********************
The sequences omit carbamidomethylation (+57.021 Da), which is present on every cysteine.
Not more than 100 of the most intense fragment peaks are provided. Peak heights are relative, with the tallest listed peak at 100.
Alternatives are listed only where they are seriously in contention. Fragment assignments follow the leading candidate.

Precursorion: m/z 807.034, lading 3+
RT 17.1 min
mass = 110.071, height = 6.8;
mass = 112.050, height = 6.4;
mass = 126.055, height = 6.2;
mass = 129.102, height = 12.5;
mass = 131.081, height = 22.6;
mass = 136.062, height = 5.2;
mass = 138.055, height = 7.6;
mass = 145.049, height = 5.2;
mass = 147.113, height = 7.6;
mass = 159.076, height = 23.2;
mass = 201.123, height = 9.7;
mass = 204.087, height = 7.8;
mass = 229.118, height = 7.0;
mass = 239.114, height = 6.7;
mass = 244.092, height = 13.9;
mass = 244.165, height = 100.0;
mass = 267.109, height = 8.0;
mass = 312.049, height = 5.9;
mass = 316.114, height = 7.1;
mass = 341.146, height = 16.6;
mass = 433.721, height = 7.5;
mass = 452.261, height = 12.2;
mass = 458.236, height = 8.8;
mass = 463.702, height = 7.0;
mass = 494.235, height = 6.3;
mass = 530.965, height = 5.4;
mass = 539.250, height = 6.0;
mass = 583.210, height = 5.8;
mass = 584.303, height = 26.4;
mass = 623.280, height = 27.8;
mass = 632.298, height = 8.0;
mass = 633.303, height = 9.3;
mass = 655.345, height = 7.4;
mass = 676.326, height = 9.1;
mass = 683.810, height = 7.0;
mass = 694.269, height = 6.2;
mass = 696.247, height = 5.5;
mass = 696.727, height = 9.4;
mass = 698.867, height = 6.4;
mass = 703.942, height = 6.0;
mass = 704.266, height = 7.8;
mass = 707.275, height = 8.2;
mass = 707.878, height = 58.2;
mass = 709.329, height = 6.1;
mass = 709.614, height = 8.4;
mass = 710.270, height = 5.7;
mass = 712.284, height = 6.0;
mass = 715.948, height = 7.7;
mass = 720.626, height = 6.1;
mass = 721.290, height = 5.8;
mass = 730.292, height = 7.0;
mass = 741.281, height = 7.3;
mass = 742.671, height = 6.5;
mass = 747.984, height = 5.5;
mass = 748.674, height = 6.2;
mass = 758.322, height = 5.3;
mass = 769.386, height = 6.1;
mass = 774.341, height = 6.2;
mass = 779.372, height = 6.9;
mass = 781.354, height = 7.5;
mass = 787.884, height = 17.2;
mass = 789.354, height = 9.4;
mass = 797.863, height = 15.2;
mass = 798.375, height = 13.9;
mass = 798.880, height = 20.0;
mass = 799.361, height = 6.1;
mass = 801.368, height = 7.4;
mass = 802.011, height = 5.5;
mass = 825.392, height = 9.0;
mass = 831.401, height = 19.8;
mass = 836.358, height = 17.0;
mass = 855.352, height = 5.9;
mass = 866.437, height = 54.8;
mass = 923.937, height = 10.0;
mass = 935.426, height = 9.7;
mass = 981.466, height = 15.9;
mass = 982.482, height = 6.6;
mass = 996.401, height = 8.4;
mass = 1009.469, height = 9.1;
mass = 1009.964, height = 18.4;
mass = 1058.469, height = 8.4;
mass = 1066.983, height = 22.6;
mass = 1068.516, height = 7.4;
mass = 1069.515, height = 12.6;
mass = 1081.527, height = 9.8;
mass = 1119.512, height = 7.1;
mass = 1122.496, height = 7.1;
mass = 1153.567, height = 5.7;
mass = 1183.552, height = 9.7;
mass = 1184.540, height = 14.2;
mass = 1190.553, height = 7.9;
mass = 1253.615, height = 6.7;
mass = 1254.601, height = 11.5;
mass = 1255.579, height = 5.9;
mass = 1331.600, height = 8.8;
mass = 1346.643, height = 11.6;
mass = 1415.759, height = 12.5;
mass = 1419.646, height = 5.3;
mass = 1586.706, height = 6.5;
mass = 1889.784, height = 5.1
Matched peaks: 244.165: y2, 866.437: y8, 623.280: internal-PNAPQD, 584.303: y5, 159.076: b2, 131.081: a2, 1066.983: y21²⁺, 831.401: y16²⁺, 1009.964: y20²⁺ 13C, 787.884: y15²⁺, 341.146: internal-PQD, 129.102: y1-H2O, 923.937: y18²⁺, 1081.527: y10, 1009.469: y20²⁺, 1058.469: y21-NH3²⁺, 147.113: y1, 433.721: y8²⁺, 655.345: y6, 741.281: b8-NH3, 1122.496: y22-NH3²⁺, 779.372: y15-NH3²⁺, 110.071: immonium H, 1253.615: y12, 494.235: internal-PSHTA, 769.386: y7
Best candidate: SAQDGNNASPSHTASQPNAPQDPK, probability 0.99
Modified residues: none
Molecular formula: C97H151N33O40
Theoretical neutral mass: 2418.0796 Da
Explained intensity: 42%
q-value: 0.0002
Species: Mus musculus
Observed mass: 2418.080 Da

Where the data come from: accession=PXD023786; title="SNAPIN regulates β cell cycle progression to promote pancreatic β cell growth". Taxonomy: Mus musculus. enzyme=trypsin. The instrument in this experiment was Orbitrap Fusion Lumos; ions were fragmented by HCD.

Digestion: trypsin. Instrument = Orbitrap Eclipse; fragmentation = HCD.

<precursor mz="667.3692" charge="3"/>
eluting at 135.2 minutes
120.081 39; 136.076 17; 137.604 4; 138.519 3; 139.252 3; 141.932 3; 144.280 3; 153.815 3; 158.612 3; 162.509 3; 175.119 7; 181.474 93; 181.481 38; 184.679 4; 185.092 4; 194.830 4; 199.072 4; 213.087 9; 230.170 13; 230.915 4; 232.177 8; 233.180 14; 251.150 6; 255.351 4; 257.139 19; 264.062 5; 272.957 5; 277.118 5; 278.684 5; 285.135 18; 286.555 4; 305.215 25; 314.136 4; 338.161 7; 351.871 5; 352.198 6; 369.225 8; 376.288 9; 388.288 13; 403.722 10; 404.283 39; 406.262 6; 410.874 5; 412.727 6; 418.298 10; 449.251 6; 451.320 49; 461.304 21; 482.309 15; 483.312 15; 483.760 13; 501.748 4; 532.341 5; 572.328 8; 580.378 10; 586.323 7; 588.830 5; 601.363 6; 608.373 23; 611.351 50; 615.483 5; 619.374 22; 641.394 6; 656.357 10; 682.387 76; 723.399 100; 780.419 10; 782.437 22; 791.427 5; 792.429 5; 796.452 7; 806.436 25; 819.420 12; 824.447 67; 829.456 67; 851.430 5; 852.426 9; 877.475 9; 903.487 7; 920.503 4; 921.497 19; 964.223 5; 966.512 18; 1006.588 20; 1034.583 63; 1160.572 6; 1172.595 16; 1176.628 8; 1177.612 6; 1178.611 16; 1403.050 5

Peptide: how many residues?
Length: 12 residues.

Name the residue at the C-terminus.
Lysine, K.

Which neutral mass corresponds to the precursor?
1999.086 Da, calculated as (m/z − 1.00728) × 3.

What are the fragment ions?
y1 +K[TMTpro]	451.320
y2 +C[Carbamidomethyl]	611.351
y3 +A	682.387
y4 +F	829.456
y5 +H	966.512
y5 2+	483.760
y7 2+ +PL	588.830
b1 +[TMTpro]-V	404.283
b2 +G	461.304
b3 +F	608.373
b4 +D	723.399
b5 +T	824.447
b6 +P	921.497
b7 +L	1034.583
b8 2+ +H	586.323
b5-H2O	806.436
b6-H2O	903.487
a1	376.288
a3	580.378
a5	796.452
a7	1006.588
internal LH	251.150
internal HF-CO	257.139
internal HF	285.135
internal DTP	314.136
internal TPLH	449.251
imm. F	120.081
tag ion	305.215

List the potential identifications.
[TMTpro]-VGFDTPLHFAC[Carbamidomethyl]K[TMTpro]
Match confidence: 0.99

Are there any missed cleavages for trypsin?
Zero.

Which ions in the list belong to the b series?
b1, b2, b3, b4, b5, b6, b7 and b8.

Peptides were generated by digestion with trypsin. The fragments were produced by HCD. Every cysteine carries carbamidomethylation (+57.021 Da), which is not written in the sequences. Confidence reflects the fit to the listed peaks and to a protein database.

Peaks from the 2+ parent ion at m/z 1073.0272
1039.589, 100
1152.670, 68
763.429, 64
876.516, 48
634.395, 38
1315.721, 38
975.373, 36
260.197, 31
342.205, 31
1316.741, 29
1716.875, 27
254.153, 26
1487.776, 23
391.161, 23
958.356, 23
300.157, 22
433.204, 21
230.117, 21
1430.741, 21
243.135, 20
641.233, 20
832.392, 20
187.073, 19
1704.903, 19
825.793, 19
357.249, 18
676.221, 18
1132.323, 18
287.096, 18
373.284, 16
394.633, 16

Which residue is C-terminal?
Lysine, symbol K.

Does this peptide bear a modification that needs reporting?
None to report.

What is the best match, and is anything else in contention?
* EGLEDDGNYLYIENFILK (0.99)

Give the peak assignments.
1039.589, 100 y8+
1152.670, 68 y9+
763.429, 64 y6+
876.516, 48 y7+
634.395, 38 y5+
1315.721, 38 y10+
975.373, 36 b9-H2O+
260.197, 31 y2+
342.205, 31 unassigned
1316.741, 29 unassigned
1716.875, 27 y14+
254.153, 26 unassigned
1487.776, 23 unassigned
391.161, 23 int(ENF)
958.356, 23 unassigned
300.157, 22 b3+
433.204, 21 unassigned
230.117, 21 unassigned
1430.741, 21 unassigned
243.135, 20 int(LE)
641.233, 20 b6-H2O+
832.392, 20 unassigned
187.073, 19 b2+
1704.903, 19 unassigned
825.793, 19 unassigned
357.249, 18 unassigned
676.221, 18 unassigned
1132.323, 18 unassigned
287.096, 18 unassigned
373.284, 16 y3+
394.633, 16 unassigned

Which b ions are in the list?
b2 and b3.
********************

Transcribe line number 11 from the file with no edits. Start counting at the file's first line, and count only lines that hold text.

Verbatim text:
mass = 136.062, height = 5.2;